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So Stands the Matador

Life is a game...until it isn't

By Lisa VanGalenPublished 2 years ago 9 min read

Cameron watched through the blinds as the truck drove past the office building. An alert pinged on his cell phone, giving him less than thirty seconds to abort the mission or proceed. Adrenaline surged through his muscles as his heart rate quickened. This was it. The final test. The chance to prove himself as a worthy adversary. Or a quitter.

All of his life he was a quitter. Can't stick the landing? Walk away. Fumble the winning touchdown? Leave the field. Nothing he ever started came to a satisfactory end. Even his marriage had crumbled in a heap of broken promises and empty vows.

This? This was different. This he felt in his bones, in every fibre of his being. It sounded corny, but it was the truth. He was good at this. So very good it sometimes scared him. Second alert. Fifteen seconds. He sniffed. “Mission is a go. I repeat. Mission is a go.”

He peered back out through the slats as the truck finished its circuit, tail-lights flashing the three pulse signal. Message received. Cameron was on his own. He carefully set the blinds back in place and eased away from the window. Sitting silently beside the plastic ficus, he reviewed the floor plans so meticulously memorized over the past two days. He had been tempted to take the time off work just to go over the details, but the whole point was to be able to live in the real world and compete in the games at the same time.

The games. Cameron's hands were slick with sweat as he recalled the rules and the possible outcome. If he proved his worth, he advanced to the next level. He had beat the last four without issue. This one had an added risk. Get caught and you were out. And he didn't think they meant 'out' like in baseball. These people played for keeps. The message board was peppered with questions for players who never responded, their profiles maintained by the Organization, black ribbons draped over the pictures.

At one time, he had been curious enough to ask about Kendra, someone he had run into on a job. His inquiries were quietly deleted, the profile erased. Only her photo remained. Cameron kept to himself after that, trying to be noticed but not spotlighted. This opportunity was his ticket in, he could feel it. Either way, tonight would be the biggest one of his measly life.

His patience was met with the hollow feeling of an empty building. Abandoned after the Uprising, dust coated the surfaces and debris was everywhere, a detail he had overlooked when he arrived. Cameron looked back at the blind and the spaces left in the pristine dust covering the slats. How to hide his error, he wondered. Leaving the slat there would be a beacon to his presence. Maybe he could remove the one slat without disturbing anything else. As he pondered, his eyes dropped to the warped linoleum floor. Bare spots showed his footprints, every one of them. He could see where he entered, what he touched, the length of his stride. It would be easier to blow up the building than to hide where he had been.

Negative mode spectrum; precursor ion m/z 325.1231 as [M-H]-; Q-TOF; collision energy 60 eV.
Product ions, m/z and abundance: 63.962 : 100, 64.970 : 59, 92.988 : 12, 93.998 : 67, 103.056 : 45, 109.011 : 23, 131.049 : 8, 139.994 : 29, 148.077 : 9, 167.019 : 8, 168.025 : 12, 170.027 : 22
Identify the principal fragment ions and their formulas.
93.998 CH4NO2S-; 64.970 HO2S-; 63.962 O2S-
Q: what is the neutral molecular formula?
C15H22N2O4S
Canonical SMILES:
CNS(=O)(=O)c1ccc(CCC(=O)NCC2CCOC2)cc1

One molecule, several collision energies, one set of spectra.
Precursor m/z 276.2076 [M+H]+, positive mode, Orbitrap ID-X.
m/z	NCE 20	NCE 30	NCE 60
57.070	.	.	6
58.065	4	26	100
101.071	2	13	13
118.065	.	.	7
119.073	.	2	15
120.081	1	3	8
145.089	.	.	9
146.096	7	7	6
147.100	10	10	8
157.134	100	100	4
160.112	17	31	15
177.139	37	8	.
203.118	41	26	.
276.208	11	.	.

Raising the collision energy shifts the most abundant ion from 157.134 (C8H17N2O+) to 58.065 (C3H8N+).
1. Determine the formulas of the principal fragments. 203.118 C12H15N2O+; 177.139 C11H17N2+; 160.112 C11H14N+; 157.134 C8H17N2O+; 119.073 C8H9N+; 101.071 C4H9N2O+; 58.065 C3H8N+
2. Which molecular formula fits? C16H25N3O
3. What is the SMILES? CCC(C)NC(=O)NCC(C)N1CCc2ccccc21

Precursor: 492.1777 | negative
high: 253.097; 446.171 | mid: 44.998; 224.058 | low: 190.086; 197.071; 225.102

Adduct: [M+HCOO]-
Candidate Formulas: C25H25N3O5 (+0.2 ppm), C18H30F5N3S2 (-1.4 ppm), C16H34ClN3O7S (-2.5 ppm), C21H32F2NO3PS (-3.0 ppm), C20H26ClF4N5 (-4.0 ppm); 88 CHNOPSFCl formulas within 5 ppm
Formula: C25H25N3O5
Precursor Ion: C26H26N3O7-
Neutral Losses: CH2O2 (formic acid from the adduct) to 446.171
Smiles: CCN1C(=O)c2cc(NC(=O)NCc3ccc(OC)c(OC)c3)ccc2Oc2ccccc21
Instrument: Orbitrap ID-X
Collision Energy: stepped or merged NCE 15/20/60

Well, if he couldn't fix the damage, perhaps it would be better to do more, to disguise his objective under the pretense of petty thievery. Cameron set about trashing the office as quietly as possible pulling drawers, opening doors, turning over chairs. Satisfied the focus of any investigation would start in this room, he headed down the hallway to the former president's suite. The condition of the outer offices convinced him nothing of value was left after the riots.

Thankfully, there were plenty of photos taken of the scene following the assassination. They were locked in his memory as well as on his phone. Creeping deeper into the maze of castoff useless items, he was astonished about how much remained. Some could still be sold for the metal, a thought he tucked away for another time. Reclamation specialists made good coin, more if they re-purpose it. Without the abundance of manufacturing and the glut of industry, it was interesting to study what still held value.

He stood solemnly in the centre of the room, turning clockwise to anchor the memorized images over the visual chaos. Mentally stripping away the junk and piles of broken furniture, Cameron imagined the painting, hanging as it had for a decade, the ornate walnut frame provided a stark contrast to the cream-coloured walls. It was missing, as he had expected. But he only needed the clues hidden in the portrait of a matador preparing for victory. He thought of the image as a metaphor for his life, fancying himself a Spanish bullfighter, holding fast against the raging beast.

The presented objective had appeared deceptively simple prior to his arrival. With his first mistake behind him, Cameron settled into thief mode. His mother had scoffed at his propensity to play games, to memorize the smallest detail with recall that rivalled the most powerful computer. If she could see him now. Maybe not. She would surely find fault with his new line of work, getting paid to sort out other people's problems.

No matter. She had perished along with his father when the mob burned his neighbourhood to its foundations. Somewhere inside, he knew that he should feel bad about that. But emotions served no one. What good would it do to mourn the only two people who had never understood him. He shook his head. More had been lost than just his parents. Tragedy creates victims or warriors. Surprisingly, Cameron had chosen the second path.